Cambodia is a poor country and there are an enormous number of underprivileged children, as well as a large number of orphanages. In spite of this, volunteering at an orphanage is often not only an ineffective solution – it actually makes matters worse. Not only does it cause further emotional damage to the children in care, it can also, ironically, create more “orphans”.
Responsible Travel, in collaboration with organisations such as Save the Children
, launched a campaign against unqualified and/or unnecessary orphanage volunteering. The issue is a complex one, so do see our campaign
for more information and guidelines for volunteer organisations
and questions for volunteers to ask
. We’ve highlighted some of the key points below.
- While there are over half a million orphans in Cambodia, less than 1 percent of these are actually in orphanages. Additionally, a 2010 report found that only around a quarter of the 12,000 children living in orphanages are actually orphans; most have at least one parent.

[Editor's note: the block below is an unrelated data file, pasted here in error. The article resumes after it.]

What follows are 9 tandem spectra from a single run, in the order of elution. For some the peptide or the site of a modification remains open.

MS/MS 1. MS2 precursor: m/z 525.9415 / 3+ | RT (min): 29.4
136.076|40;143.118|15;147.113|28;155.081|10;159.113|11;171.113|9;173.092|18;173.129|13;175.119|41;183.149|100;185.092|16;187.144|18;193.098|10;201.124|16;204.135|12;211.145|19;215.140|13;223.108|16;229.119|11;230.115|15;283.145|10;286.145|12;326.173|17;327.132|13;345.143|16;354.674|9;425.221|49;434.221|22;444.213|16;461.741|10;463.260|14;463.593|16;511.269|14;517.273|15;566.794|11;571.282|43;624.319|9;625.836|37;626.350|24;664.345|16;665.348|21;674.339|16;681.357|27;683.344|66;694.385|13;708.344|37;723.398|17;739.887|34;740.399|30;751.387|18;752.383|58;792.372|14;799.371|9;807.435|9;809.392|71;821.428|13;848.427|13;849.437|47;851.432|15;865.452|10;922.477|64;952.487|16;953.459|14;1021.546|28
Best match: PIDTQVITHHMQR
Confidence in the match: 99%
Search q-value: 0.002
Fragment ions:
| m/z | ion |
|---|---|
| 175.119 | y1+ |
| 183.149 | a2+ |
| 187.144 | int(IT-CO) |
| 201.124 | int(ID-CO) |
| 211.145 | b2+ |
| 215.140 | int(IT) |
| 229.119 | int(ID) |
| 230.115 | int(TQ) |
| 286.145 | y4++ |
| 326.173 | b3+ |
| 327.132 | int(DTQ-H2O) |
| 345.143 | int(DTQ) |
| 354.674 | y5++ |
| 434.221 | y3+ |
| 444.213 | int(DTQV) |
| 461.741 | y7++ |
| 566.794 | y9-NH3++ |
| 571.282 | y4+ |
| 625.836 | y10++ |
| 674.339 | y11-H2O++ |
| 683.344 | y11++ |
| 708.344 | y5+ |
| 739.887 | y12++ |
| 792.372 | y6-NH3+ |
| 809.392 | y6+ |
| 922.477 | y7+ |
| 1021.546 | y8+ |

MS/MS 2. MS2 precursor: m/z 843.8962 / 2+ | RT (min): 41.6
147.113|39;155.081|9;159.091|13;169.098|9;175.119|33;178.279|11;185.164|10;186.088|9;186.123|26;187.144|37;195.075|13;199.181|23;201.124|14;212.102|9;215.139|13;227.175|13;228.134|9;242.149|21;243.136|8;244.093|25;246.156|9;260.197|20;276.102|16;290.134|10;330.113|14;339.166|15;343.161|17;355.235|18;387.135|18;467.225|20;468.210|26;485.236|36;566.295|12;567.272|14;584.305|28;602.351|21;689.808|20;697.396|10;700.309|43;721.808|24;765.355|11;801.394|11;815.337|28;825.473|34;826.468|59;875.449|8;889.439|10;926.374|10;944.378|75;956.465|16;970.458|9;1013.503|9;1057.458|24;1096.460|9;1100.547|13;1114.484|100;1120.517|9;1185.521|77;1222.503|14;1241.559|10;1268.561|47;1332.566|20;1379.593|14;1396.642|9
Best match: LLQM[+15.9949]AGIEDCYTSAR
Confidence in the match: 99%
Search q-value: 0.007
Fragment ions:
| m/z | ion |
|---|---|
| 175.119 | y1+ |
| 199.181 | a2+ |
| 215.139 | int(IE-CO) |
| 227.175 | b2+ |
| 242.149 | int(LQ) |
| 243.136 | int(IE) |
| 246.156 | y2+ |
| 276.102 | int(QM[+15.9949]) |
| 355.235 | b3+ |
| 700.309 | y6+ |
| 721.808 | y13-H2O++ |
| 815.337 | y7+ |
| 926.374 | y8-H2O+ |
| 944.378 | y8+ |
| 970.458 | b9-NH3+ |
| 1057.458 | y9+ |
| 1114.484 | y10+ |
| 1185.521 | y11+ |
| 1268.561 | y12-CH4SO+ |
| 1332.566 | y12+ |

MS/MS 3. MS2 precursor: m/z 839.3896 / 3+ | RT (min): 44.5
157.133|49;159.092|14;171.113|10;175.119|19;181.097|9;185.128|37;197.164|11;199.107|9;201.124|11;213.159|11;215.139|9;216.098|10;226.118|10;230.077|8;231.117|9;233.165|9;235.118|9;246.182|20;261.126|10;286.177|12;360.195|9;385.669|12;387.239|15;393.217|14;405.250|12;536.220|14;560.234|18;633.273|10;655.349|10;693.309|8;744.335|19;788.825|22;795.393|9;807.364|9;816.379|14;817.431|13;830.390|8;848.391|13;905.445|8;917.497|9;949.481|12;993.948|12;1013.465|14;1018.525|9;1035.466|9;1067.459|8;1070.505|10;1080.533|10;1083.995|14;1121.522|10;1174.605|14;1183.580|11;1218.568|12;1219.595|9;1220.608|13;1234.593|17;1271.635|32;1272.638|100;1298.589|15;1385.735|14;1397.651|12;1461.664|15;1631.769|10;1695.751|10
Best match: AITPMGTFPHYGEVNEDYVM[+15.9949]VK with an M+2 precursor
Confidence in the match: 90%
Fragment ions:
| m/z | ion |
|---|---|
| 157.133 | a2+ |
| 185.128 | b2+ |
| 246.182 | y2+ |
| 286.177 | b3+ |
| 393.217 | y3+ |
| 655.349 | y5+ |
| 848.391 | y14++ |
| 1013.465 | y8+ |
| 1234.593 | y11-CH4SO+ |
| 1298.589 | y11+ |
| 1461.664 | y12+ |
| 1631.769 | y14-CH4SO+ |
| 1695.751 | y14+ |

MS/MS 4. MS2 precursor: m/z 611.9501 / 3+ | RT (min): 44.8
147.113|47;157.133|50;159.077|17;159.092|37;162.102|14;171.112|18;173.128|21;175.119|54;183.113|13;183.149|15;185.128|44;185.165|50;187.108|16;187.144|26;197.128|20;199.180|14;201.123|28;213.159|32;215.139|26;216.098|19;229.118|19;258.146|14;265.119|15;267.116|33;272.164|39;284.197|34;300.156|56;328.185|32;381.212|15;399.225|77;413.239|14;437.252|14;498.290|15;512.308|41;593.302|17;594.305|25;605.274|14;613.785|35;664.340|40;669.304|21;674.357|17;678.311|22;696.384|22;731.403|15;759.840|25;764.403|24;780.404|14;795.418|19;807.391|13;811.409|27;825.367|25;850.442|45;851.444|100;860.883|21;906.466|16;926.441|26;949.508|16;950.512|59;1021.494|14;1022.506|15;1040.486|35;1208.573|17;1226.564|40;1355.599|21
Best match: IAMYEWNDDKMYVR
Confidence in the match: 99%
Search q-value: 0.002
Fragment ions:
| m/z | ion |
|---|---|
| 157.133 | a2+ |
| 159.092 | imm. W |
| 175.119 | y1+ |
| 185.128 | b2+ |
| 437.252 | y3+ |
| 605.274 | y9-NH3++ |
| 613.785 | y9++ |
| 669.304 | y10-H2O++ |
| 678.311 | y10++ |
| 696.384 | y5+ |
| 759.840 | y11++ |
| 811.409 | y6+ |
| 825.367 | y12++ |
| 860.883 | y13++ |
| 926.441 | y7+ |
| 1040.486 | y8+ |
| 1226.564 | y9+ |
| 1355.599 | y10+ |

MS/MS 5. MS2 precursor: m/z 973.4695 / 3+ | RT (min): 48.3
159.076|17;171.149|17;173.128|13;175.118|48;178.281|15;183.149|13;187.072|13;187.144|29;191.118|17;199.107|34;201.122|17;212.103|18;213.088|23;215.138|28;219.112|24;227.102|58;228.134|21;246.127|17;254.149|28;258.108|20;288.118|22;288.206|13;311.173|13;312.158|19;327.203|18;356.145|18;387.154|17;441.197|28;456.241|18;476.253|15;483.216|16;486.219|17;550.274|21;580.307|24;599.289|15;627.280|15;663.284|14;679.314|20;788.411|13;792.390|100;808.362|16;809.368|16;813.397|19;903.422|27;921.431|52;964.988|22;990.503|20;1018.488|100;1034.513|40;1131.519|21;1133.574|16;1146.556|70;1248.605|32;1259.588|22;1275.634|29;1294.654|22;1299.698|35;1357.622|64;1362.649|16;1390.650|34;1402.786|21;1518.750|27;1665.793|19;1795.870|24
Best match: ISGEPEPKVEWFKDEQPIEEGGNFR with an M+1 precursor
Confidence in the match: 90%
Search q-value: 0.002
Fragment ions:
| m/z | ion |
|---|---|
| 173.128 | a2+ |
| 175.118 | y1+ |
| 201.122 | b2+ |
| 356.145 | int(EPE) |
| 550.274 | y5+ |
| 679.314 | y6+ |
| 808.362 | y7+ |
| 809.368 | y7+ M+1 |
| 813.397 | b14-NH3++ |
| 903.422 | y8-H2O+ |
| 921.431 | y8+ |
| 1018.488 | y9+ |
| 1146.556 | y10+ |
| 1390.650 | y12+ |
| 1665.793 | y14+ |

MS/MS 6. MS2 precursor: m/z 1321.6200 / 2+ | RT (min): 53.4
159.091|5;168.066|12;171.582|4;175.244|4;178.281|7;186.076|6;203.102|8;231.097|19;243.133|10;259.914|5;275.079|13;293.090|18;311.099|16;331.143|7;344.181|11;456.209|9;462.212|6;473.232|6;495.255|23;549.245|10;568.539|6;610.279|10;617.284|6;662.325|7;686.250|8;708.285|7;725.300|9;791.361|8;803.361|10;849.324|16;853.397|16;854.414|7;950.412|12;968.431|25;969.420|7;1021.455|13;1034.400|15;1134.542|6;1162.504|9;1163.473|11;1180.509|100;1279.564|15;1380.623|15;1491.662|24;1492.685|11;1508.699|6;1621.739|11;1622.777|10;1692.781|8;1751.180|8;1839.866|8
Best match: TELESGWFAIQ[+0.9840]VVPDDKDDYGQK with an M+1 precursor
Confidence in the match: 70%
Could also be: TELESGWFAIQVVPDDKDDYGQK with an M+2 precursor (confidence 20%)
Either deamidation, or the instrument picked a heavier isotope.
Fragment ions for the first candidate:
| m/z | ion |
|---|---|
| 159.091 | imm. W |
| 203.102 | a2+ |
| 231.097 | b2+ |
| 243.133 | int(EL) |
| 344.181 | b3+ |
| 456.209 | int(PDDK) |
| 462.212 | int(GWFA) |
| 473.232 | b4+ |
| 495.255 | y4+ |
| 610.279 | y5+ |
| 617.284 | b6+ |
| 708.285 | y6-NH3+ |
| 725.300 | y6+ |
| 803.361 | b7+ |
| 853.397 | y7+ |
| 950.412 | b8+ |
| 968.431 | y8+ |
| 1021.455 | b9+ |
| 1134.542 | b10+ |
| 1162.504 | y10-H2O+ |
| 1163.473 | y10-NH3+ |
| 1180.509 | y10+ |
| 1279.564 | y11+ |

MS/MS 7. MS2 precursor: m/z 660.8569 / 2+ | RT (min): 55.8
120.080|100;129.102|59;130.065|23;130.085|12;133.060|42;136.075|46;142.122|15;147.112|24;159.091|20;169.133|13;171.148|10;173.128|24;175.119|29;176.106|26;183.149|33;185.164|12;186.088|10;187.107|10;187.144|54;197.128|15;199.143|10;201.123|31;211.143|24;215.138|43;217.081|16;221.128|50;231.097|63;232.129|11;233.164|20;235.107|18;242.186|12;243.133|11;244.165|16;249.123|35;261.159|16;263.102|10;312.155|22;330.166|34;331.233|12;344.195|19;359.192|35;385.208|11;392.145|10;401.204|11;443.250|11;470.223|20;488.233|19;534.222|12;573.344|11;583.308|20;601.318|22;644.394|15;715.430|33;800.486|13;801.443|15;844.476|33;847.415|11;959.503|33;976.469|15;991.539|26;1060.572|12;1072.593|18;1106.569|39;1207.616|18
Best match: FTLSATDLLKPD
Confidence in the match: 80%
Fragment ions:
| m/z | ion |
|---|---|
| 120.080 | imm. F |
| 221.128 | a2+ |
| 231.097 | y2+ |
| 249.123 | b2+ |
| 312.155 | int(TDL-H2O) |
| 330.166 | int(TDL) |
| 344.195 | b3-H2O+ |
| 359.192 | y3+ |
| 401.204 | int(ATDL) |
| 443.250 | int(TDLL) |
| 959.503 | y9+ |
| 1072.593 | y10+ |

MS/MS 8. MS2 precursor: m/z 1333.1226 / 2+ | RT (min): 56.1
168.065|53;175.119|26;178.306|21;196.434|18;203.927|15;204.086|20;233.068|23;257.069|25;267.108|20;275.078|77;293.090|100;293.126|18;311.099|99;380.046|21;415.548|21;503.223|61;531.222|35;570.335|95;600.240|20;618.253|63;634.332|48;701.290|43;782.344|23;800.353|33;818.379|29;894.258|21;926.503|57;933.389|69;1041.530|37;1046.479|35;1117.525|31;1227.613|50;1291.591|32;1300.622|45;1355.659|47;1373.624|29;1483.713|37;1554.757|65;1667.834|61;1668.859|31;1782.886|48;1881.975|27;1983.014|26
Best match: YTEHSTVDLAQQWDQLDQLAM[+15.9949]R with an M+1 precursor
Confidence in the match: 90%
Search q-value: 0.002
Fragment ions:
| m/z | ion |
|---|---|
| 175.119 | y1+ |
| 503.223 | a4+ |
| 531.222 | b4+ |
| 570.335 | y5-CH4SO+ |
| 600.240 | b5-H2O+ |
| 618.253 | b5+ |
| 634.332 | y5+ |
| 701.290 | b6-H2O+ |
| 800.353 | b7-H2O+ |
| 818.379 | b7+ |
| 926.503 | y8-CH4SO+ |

- Siem Reap, a town of just 100,000, has 35 orphanages. The number or orphanages has increased in line with the number of tourists, as overseas donations and volunteer fees are seen as a way for unscrupulous orphanage staff to make money.
- Children may be paraded through streets, taught to beg or perform in order to make money from tourists.
- Research suggests children are better off in a family or community setting rather than residential care; however, poor families are often led to believe that their children may have a better life or education in institutions, and choose to leave their children in an orphanage.
- Appropriate qualifications and experience are required to work with vulnerable children in most of the developed world, along with background checks and ongoing monitoring. Yet around the world, including Cambodia, unqualified volunteers whose backgrounds are unknown are allowed to work with abandoned children, many of whom may have physical disabilities or learning difficulties.
- A conveyor belt of volunteers coming in and out of the institutions to “hug an orphan” means the children get abandoned again, and again.
What you can do
We urge only qualified professionals to volunteer in orphanages, and for a minimum of four weeks, in order to be of benefit to the children.
We also encourage all volunteers to ask a number of questions to the volunteer organisation in order to ensure they are acting ethically and responsibly, and taking the correct measures to ensure child safety. See our 10 questions to ask your company.
Watch Al Jazeera’s documentary on Cambodian orphanages here.